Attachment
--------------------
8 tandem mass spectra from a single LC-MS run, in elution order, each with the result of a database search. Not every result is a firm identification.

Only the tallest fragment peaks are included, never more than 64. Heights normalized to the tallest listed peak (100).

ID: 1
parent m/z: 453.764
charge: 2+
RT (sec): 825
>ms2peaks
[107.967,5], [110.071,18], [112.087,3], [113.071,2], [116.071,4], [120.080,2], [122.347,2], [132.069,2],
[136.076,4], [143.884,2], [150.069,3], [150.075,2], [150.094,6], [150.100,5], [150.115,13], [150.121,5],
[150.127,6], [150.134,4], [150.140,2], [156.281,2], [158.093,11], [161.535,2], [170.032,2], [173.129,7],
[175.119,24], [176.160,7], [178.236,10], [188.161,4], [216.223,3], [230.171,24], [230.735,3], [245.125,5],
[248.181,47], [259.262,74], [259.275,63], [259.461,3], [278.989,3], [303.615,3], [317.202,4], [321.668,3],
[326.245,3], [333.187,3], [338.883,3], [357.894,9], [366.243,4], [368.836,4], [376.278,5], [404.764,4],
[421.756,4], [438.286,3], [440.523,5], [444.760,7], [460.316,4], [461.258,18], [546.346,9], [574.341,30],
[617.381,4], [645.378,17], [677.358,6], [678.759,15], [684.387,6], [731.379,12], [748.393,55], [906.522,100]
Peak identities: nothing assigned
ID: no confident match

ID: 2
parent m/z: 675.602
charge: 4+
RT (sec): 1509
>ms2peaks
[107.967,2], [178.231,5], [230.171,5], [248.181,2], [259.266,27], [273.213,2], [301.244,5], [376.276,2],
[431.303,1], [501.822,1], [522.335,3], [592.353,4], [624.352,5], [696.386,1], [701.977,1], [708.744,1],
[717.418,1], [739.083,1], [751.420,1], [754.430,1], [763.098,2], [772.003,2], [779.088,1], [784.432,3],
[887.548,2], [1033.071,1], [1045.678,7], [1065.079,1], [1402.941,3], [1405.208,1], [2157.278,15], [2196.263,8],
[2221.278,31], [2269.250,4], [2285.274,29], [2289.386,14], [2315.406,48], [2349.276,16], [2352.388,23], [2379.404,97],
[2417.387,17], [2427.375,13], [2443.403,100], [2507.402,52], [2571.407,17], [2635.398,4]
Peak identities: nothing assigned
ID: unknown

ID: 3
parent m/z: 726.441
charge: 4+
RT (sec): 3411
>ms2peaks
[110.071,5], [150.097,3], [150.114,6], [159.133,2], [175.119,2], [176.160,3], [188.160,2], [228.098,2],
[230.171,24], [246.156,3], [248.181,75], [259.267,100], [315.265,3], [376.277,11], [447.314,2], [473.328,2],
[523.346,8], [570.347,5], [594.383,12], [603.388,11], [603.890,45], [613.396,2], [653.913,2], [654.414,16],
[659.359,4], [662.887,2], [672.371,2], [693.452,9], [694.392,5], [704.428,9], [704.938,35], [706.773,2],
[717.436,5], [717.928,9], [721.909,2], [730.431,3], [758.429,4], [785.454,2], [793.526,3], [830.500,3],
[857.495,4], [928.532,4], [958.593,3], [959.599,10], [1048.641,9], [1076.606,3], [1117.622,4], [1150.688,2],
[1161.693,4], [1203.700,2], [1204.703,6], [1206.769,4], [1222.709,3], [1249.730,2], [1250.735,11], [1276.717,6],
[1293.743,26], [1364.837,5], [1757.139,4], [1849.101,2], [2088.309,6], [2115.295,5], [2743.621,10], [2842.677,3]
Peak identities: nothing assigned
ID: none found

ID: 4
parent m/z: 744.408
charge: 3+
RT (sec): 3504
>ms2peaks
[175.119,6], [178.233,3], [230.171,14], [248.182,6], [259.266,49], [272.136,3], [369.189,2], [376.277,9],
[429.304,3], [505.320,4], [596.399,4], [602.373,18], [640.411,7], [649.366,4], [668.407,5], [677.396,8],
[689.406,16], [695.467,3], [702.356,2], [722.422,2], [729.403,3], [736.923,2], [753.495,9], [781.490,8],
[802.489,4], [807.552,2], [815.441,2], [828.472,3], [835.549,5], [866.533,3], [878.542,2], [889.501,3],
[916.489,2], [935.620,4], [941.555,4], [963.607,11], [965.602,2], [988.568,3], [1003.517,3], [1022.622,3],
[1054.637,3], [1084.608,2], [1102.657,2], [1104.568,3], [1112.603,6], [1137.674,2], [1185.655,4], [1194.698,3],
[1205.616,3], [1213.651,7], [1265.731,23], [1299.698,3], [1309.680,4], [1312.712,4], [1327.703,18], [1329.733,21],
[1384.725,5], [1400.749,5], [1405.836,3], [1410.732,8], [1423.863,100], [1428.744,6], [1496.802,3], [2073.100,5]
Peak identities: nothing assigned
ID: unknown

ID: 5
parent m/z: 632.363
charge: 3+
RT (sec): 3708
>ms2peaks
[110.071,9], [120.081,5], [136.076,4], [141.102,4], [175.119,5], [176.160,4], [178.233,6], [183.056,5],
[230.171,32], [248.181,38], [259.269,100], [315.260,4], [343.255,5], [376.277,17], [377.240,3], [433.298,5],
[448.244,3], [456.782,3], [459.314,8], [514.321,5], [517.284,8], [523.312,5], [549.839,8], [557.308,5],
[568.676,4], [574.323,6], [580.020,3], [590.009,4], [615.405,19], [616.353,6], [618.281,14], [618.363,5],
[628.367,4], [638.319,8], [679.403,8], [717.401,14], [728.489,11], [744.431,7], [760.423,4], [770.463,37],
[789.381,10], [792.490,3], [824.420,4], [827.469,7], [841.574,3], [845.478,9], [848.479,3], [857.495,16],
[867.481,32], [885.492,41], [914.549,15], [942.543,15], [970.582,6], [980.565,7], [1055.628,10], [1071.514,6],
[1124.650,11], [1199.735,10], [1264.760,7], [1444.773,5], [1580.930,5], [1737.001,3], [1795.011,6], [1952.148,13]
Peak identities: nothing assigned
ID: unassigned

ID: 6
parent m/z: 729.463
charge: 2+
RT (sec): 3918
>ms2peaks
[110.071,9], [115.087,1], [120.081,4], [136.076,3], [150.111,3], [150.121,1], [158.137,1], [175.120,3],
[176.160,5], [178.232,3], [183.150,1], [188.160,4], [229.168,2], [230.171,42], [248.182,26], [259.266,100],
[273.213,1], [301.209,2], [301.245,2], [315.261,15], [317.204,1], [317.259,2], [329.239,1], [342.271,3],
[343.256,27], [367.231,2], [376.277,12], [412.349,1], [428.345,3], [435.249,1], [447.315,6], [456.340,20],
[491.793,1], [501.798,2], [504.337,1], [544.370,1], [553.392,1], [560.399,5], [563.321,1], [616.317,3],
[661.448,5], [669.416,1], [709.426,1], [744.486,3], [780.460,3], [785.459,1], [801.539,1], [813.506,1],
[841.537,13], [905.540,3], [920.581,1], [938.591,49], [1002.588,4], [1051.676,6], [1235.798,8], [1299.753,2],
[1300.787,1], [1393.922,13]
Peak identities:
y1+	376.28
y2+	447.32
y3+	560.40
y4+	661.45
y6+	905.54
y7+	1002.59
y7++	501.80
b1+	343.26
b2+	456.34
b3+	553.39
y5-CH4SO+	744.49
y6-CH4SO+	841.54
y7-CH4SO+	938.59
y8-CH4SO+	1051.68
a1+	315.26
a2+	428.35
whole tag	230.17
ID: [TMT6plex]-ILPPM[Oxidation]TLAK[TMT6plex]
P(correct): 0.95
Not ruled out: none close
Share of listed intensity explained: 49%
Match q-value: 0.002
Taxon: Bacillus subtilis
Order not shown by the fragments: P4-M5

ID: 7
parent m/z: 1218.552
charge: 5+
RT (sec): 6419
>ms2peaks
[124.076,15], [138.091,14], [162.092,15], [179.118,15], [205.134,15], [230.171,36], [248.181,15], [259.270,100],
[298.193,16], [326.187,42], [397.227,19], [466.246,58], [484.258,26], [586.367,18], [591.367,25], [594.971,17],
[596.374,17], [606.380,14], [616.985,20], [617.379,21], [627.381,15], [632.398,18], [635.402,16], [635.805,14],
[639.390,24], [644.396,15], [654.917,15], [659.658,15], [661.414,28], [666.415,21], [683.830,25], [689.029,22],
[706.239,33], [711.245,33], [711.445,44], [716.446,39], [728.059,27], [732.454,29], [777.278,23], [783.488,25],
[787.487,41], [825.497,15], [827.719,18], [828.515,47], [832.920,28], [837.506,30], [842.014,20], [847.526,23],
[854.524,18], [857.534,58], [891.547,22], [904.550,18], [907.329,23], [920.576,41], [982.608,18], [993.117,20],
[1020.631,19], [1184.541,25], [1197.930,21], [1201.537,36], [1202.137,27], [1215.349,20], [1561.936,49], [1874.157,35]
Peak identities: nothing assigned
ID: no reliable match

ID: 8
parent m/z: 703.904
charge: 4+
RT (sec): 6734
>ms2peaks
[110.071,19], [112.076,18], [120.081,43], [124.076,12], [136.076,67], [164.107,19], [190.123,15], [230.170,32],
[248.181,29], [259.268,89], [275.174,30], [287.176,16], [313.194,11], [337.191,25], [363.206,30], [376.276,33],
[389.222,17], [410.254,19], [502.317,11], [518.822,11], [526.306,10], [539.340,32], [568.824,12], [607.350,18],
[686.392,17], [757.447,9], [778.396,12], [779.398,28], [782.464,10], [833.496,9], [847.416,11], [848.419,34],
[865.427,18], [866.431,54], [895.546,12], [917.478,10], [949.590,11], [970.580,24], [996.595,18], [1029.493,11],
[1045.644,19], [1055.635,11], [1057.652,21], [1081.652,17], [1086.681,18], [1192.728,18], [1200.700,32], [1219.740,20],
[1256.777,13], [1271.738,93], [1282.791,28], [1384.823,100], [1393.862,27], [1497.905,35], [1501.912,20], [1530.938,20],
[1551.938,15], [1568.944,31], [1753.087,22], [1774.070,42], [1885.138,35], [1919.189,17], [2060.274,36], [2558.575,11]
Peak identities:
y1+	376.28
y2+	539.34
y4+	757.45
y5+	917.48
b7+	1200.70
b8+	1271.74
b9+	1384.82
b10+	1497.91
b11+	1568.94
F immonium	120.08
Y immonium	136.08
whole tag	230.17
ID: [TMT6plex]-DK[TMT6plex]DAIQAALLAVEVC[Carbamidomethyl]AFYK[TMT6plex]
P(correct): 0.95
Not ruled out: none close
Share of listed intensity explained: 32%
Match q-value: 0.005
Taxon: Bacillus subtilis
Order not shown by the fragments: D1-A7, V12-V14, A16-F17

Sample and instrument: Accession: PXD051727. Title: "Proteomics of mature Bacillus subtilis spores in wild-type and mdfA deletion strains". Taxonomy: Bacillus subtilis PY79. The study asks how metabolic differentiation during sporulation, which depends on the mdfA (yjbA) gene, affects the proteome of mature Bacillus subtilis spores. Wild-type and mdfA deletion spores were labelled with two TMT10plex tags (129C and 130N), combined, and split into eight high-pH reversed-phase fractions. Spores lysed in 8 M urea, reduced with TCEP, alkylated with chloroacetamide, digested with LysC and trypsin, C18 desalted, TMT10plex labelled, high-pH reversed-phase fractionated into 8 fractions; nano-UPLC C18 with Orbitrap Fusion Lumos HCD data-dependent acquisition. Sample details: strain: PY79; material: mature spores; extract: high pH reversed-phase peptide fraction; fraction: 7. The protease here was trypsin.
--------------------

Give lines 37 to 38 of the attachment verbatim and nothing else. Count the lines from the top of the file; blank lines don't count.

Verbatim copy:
[230.171,24], [246.156,3], [248.181,75], [259.267,100], [315.265,3], [376.277,11], [447.314,2], [473.328,2],
[523.346,8], [570.347,5], [594.383,12], [603.388,11], [603.890,45], [613.396,2], [653.913,2], [654.414,16],